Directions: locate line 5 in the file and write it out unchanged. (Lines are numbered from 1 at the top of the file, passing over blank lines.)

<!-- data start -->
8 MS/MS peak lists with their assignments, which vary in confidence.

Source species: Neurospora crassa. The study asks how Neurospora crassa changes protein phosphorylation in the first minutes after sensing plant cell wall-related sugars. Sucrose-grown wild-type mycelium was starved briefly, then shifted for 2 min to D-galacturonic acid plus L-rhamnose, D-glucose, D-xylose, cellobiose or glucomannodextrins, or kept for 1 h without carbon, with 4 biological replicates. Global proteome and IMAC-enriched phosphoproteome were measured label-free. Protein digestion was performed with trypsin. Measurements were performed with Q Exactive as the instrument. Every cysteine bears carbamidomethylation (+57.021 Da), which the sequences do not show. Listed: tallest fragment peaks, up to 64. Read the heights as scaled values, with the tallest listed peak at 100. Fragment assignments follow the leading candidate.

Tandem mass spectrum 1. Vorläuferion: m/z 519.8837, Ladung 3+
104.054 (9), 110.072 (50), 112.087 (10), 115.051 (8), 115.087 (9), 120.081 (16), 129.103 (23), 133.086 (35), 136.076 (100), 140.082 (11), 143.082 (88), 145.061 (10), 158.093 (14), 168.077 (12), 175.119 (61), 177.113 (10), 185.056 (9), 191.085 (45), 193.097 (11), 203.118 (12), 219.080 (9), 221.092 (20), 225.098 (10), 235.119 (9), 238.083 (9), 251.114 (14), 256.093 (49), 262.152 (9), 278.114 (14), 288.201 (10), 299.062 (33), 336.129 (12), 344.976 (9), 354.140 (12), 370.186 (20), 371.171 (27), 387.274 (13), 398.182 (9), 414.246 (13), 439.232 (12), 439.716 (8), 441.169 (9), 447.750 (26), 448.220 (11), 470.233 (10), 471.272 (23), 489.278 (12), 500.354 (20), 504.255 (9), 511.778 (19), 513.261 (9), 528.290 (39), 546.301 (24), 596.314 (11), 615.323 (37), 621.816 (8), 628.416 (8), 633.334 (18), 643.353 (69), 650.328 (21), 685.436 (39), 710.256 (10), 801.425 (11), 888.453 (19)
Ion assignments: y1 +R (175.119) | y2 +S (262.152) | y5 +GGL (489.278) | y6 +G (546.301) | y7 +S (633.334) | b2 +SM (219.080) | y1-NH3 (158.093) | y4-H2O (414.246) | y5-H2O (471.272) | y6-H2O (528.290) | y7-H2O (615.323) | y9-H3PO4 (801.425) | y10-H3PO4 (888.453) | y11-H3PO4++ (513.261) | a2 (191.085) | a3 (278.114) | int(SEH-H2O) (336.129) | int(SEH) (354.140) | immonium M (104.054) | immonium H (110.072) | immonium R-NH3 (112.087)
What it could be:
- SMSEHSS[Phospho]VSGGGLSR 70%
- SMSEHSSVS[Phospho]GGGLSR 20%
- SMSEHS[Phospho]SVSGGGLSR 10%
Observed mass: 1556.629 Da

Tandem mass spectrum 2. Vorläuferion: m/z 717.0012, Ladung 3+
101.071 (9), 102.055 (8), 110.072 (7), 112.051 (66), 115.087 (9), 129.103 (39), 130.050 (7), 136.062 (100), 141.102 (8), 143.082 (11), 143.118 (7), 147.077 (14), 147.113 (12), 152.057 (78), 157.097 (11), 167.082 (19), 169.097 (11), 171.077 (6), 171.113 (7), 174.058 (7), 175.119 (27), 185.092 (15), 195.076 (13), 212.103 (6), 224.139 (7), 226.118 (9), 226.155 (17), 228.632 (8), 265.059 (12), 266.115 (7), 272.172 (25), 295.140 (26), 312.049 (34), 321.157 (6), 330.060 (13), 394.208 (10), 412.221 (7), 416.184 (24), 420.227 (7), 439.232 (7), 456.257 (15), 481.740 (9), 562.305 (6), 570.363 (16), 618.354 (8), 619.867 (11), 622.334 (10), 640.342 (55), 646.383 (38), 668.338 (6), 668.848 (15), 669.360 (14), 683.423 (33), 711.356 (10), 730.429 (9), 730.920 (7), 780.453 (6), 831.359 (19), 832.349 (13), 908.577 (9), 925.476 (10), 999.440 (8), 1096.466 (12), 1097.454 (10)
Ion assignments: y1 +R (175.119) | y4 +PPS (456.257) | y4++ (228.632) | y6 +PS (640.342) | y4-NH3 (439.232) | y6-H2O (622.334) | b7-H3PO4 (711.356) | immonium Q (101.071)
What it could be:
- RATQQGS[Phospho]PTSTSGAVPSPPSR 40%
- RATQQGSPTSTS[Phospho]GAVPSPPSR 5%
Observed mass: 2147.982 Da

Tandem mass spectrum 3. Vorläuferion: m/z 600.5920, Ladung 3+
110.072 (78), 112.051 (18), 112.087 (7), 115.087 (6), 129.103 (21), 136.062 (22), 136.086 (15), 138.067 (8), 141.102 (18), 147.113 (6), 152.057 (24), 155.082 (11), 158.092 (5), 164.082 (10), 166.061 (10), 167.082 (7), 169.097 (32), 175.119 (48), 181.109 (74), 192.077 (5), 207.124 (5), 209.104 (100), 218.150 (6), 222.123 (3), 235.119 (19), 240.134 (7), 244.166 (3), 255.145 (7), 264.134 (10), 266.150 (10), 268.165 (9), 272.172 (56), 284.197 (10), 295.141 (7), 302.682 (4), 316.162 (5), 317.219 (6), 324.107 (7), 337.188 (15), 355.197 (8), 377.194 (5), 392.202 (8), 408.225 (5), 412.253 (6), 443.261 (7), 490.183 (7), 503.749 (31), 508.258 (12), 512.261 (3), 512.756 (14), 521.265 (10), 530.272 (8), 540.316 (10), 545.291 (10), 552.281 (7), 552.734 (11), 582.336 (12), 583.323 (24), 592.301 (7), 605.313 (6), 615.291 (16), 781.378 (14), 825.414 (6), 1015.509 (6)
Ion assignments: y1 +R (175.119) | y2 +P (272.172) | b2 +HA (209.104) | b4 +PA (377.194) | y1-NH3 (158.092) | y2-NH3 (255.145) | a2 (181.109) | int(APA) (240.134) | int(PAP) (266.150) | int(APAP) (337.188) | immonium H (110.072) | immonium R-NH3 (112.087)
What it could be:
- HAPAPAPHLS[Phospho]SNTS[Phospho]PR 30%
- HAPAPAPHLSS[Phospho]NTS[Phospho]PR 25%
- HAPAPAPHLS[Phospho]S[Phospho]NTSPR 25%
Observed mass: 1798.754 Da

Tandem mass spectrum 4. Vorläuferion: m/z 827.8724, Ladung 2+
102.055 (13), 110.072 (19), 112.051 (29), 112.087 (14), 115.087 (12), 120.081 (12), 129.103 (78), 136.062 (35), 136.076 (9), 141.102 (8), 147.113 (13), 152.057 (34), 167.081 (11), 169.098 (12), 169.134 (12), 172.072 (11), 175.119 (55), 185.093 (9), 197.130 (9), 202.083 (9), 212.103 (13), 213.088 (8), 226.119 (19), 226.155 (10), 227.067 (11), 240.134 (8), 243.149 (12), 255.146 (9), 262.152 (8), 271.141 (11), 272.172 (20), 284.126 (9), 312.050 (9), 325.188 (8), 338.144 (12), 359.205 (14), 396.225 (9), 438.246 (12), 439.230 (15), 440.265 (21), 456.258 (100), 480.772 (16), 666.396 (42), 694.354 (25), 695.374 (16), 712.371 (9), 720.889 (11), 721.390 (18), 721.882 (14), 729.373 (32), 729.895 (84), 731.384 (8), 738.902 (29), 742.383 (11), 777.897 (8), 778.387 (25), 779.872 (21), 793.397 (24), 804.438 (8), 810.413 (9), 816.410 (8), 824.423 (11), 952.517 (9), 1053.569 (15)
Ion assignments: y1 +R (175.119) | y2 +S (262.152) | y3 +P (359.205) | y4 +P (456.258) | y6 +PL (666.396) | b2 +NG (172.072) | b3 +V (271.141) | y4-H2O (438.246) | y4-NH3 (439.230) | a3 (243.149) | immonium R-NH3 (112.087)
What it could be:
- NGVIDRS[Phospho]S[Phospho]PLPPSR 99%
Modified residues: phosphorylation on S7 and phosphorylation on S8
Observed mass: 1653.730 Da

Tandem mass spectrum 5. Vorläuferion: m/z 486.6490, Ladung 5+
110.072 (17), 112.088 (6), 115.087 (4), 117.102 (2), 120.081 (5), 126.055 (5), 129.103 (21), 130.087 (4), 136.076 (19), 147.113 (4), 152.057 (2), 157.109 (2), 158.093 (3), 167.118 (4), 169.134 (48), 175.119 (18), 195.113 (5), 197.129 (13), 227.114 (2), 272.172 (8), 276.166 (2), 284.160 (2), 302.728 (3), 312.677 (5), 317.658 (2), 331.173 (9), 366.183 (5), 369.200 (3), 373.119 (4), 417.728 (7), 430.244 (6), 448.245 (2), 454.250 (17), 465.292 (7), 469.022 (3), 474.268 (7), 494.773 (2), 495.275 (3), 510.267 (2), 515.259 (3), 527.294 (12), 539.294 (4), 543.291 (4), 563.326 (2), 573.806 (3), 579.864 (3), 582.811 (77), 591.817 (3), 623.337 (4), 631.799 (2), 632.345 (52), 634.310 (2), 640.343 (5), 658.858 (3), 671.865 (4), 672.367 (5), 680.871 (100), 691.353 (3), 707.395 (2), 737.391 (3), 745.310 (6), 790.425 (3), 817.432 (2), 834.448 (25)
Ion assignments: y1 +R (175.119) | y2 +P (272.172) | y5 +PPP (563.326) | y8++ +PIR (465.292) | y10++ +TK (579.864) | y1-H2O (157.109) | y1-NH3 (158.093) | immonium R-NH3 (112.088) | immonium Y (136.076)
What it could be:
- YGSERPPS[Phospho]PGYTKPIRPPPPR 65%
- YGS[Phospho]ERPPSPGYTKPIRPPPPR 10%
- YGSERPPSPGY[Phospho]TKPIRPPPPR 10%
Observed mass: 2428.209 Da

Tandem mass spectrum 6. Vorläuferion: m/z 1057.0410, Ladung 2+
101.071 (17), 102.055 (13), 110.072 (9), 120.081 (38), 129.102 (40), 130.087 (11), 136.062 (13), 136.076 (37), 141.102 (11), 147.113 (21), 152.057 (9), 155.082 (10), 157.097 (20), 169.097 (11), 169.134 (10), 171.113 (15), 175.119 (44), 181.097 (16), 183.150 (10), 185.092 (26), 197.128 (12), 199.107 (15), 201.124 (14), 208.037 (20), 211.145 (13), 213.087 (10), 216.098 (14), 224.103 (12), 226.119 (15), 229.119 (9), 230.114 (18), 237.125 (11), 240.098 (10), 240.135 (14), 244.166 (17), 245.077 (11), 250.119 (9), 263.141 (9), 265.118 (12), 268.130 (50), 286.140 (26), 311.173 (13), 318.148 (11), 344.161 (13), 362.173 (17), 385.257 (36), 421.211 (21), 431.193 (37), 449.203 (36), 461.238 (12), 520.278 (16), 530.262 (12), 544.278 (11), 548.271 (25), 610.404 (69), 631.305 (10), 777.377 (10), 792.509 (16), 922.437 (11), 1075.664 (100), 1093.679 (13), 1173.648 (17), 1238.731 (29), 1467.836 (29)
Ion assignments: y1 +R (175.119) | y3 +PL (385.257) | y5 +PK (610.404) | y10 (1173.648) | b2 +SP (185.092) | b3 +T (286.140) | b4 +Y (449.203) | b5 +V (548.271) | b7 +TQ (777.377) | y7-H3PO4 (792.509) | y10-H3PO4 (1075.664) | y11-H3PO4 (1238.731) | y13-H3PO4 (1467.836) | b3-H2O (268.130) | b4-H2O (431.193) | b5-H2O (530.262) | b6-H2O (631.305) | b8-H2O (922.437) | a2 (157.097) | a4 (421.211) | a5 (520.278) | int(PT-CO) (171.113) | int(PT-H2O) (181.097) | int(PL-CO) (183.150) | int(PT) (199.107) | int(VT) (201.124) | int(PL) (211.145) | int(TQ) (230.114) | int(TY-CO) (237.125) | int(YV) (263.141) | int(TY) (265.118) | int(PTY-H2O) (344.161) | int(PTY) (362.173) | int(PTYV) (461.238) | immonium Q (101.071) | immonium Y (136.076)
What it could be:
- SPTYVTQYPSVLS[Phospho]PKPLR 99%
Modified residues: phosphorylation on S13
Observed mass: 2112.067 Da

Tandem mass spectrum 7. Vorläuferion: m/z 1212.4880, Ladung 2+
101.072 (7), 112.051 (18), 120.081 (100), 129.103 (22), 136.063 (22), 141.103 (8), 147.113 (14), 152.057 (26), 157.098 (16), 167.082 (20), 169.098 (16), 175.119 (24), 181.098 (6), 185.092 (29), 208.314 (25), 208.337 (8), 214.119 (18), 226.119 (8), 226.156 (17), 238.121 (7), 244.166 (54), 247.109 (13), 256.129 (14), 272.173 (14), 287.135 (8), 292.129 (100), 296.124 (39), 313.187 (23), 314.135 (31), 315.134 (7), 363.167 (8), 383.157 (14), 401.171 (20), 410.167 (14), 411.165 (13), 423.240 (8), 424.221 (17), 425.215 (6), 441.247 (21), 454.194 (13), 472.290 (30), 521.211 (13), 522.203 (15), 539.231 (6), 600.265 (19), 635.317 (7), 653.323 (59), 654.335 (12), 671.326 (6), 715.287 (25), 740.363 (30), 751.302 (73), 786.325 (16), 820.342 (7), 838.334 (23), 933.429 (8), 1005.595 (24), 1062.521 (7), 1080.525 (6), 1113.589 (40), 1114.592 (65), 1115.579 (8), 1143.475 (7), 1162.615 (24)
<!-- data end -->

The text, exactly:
Ion assignments: y1 +R (175.119) | y2 +S (262.152) | y5 +GGL (489.278) | y6 +G (546.301) | y7 +S (633.334) | b2 +SM (219.080) | y1-NH3 (158.093) | y4-H2O (414.246) | y5-H2O (471.272) | y6-H2O (528.290) | y7-H2O (615.323) | y9-H3PO4 (801.425) | y10-H3PO4 (888.453) | y11-H3PO4++ (513.261) | a2 (191.085) | a3 (278.114) | int(SEH-H2O) (336.129) | int(SEH) (354.140) | immonium M (104.054) | immonium H (110.072) | immonium R-NH3 (112.087)